13. I wonder if running a screen bypass cap would help. If I'm thinking correctly here, it would keep the grid curves from sliding down very far if at all since it would hold the screen voltage itself constant, yet the resistor would still be limiting current to the screens.

14. Originally Posted by Wilder Amplification
I wonder if running a screen bypass cap would help. If I'm thinking correctly here, it would keep the grid curves from sliding down very far if at all since it would hold the screen voltage itself constant, yet the resistor would still be limiting current to the screens.
Unfortunately no, if you did that you'd be back where you started. The screen current simply gets drawn from the bypass cap instead of through the resistor! In other words, if you're preventing the grid curves from sliding down, then you're not limiting screen current!

15. Originally Posted by Merlinb
Unfortunately no, if you did that you'd be back where you started. The screen current simply gets drawn from the bypass cap instead of through the resistor! In other words, if you're preventing the grid curves from sliding down, then you're not limiting screen current!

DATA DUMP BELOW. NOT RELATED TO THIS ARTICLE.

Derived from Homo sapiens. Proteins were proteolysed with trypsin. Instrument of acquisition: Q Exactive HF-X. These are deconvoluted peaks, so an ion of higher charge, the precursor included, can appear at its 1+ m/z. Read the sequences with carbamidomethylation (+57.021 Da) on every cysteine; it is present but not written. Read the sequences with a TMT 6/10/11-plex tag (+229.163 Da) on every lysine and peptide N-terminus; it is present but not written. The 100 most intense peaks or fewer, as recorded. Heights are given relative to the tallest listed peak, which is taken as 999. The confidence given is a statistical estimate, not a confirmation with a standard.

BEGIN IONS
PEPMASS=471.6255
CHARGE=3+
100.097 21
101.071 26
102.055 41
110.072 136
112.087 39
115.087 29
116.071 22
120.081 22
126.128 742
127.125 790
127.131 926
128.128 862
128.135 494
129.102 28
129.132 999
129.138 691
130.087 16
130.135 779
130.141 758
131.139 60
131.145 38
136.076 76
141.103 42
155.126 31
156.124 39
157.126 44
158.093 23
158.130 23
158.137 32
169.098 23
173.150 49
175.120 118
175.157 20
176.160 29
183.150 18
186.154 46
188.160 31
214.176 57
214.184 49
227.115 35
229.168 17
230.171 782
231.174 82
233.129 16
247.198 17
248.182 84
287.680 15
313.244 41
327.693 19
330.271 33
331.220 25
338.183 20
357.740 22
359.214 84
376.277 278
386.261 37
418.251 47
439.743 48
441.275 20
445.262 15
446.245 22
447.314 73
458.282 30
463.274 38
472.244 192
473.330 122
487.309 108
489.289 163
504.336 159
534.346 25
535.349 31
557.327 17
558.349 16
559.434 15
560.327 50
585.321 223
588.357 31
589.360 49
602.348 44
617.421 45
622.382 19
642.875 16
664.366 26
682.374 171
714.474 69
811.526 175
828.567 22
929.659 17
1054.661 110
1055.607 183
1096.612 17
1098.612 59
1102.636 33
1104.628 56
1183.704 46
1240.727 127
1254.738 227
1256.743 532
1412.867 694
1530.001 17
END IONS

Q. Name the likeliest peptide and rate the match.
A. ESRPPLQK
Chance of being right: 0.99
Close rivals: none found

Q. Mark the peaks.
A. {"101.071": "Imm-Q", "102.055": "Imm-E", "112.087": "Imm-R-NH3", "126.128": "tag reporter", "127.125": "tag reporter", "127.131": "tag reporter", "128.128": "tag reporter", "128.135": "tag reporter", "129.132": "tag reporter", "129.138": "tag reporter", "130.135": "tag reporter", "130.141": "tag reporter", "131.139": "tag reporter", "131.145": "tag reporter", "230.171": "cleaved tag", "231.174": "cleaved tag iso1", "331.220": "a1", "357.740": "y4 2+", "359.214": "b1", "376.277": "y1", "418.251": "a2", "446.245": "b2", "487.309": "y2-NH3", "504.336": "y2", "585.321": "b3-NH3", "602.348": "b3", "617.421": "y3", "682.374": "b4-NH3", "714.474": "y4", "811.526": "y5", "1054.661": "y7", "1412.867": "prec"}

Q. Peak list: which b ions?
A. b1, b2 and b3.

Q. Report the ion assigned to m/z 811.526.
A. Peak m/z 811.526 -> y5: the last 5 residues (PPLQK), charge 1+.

Yeah I see what you're saying there...didn't think about the cap becoming the new current supply.

The problem here is that under "normal" designed operation tube amps aren't supposed to clip. When you push them into clipping (which a lot of us do with guitar amps), you're exceeding the design limits.

So when designing output sections, one must decide what their main objective is..max clean power transfer or being able to overdrive it without sending the screens into meltdown. It's just like designing car engines...do you want it to be a high RPM engine while being able to live to tell about it? Or is it just going to be a "daily driver" motor where max power is not of concern? Unfortunately most guitar players all wanna be able to have their cake and eat it too, but in most cases you just simply cannot have that. Nothing's free and there's always tradeoffs.

16. How does a cap become a supply of dc screen current? It's not ac that is a problem with screen current.

17. Well, it's not a supply of DC current of course, because the average current through a capacitor is always zero.

If you add a capacitor to the screen supply, you'll have more headroom on short transients, but the screen supply will sag down and limit sustained output power.

In a few words: The output stage behaves less like a limiter, more like a compressor.

Some old Bogen PA amps had a capacitor on the screen supply just like this, and a few of them even had those cold-cathode voltage regulator tubes to stabilise the screen voltage. They would go out when you cranked the amp fully.